Key among the many compelling reasons why Parker is the fastest growing city in Colorado are urban conveniences, a robust economy, and family-oriented country living against a backdrop of rolling hills capped by the towering ponderosa of the Black Forest.
From the heights, spectacular views encompass not only the snow-capped peaks of the Front Range, but the scenic Cherry Creek Valley, as well.
In addition to mail and message services, Alfred Butters’ Pine Grove Post Office (1863) provided shelter and provisions to gold seekers, trappers, and frontiersmen – Kit Carson among them – trekking the ancient Indian trail that followed Cherry Creek into Denver.
Relocated to the present site of downtown Parker, Twenty-Mile House, the successor to Butters’ one-room shack, became a stopover for the Butterfield Stage. Later came a ten-room inn and eventually, in 1882, a railway station under the auspices of James S. Parker.
By the turn of the century, the Town of Parker counted two hotels, three general stores, a livery, two blacksmith shops, plus a brick works, stockyard, and creamery. Purportedly, the town’s bank was robbed twice.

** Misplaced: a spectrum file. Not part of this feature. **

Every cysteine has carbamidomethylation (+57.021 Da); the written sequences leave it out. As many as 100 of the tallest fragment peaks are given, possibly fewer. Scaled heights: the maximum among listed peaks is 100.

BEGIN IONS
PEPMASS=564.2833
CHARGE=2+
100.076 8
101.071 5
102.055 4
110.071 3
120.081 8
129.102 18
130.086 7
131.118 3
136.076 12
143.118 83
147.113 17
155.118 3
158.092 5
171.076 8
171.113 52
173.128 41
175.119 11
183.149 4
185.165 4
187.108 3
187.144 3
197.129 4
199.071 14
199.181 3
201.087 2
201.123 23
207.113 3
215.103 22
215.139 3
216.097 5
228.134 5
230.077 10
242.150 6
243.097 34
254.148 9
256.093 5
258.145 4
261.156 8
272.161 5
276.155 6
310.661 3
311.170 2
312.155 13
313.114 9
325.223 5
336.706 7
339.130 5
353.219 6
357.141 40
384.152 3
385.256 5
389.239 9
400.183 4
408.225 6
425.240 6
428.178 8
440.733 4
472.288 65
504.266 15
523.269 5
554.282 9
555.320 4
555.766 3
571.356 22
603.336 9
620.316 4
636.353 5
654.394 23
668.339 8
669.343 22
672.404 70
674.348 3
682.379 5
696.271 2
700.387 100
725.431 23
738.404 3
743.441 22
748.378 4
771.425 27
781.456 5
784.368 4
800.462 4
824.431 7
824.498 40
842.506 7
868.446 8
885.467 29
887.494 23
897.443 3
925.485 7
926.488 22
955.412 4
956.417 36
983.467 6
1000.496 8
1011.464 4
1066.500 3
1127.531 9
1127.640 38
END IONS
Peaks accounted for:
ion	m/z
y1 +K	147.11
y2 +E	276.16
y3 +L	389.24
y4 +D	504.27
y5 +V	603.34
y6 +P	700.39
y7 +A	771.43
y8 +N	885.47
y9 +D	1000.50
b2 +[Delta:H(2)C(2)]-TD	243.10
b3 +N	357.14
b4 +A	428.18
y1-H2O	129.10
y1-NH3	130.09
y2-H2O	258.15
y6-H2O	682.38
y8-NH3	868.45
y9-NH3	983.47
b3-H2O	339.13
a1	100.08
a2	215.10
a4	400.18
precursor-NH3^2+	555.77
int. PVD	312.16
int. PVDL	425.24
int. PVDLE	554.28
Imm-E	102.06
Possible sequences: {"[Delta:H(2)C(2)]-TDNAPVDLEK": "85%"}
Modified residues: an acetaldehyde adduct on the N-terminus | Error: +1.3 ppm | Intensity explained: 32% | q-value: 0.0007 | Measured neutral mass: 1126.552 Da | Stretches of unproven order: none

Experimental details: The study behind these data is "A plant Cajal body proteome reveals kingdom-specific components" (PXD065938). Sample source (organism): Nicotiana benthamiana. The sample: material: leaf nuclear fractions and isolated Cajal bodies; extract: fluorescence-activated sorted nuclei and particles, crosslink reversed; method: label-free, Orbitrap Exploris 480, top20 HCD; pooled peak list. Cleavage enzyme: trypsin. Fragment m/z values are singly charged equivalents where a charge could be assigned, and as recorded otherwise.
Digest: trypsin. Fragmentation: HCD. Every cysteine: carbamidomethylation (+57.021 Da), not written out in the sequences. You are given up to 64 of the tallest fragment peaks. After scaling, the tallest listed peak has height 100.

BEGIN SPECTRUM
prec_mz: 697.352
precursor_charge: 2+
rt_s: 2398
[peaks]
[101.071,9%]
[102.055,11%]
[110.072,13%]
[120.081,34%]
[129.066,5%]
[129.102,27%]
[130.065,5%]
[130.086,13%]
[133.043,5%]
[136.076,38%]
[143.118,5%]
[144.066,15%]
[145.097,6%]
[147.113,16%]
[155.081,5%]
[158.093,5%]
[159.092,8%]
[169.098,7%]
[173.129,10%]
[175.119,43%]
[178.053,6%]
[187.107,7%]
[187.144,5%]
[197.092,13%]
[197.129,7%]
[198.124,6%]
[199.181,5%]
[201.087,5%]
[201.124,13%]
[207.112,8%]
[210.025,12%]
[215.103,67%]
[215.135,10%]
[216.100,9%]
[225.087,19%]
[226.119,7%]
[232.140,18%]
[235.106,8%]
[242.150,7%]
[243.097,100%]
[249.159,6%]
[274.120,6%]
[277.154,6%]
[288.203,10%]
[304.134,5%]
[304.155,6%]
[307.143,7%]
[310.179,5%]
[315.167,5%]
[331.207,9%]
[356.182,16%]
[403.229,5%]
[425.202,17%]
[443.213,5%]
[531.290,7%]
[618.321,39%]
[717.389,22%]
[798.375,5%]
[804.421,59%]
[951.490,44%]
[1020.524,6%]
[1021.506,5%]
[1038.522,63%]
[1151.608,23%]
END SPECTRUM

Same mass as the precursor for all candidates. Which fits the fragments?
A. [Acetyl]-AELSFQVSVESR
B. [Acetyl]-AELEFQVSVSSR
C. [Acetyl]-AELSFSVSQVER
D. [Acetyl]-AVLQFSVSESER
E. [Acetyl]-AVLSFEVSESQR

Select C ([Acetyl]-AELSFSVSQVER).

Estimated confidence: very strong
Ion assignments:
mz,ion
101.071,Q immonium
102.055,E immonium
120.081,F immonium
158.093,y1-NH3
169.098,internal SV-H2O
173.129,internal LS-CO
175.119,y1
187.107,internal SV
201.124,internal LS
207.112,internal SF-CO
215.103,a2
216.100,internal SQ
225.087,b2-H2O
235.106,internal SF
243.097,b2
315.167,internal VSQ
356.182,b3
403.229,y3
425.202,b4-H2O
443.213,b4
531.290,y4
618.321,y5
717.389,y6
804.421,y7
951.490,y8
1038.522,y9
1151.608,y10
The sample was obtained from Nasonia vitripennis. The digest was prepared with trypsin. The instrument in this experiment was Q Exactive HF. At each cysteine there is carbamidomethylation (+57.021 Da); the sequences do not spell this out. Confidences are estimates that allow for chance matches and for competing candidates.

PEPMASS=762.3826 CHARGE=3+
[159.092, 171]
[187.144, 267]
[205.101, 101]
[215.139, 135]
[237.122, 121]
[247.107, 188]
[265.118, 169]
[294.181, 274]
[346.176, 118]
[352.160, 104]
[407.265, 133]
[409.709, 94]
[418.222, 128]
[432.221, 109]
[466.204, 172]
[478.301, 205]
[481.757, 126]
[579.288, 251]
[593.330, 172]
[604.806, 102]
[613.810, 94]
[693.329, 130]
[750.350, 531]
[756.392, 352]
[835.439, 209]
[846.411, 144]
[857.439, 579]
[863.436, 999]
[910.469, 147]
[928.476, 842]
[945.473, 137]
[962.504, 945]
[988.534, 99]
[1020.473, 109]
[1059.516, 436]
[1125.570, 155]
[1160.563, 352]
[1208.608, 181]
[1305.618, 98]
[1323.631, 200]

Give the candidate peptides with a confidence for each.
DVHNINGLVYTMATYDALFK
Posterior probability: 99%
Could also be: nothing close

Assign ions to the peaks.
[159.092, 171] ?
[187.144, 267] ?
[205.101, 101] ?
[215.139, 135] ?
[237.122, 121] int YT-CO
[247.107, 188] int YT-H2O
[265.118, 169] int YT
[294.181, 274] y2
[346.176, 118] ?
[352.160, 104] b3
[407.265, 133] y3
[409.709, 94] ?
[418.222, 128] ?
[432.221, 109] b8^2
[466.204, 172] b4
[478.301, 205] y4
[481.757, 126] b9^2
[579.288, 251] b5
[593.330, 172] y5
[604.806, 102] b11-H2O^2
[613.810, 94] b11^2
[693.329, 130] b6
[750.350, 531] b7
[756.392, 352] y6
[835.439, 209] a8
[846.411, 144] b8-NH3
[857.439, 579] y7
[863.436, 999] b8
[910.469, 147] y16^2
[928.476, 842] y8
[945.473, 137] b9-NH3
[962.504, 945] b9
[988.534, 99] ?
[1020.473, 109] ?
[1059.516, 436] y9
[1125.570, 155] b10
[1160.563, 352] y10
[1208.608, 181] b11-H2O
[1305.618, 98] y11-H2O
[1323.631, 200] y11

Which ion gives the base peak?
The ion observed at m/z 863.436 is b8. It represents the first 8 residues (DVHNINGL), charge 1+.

Historic attractions include the 20-Mile House Landmark; Ruth Chapel, the town’s first church; and Main Street Center, home to municipal offices and the Missoula Children’s Theater. The Center is also the site of art shows and musical productions.
Long a vital equestrian center, Parker boasts a quaint but lively downtown together with a wealth of well-planned residential communities and bustling commercial centers linked to one another and with Cherry Creek by a scenic network of trails and bikeways.
Downtown hosts O’Brien Park and Gazebo and Parker Station, home of Jock and Jill’s Sports Bar, a children’s clothing and toy store, photography studio, and several offices. The Tailgate, a cozy pub, is Parker’s version of “Cheers.”
Within five to twenty-five minutes by car are renowned Park Meadows Mall, the Outlet Mall at Castle Rock, Cherry Creek Trail and State Park, Castlewood Canyon State Park, and convenient shopping centers off Parker Road and Founders Road.
Just to the north, E-470 provides high-speed connections to DIA, I-25 business parks, and mountain resorts and recreation areas.
There’s a good reason why noted Denver journalist and poet Thomas Hornsby Ferril chose the shores of City Park’s Ferril Lake for his daily constitution; it just doesn’t get any better than Park Hill and environs. Experience the enriching lifestyle of this exceptional neighborhood for yourself, from the threshold of your own Park Hill home.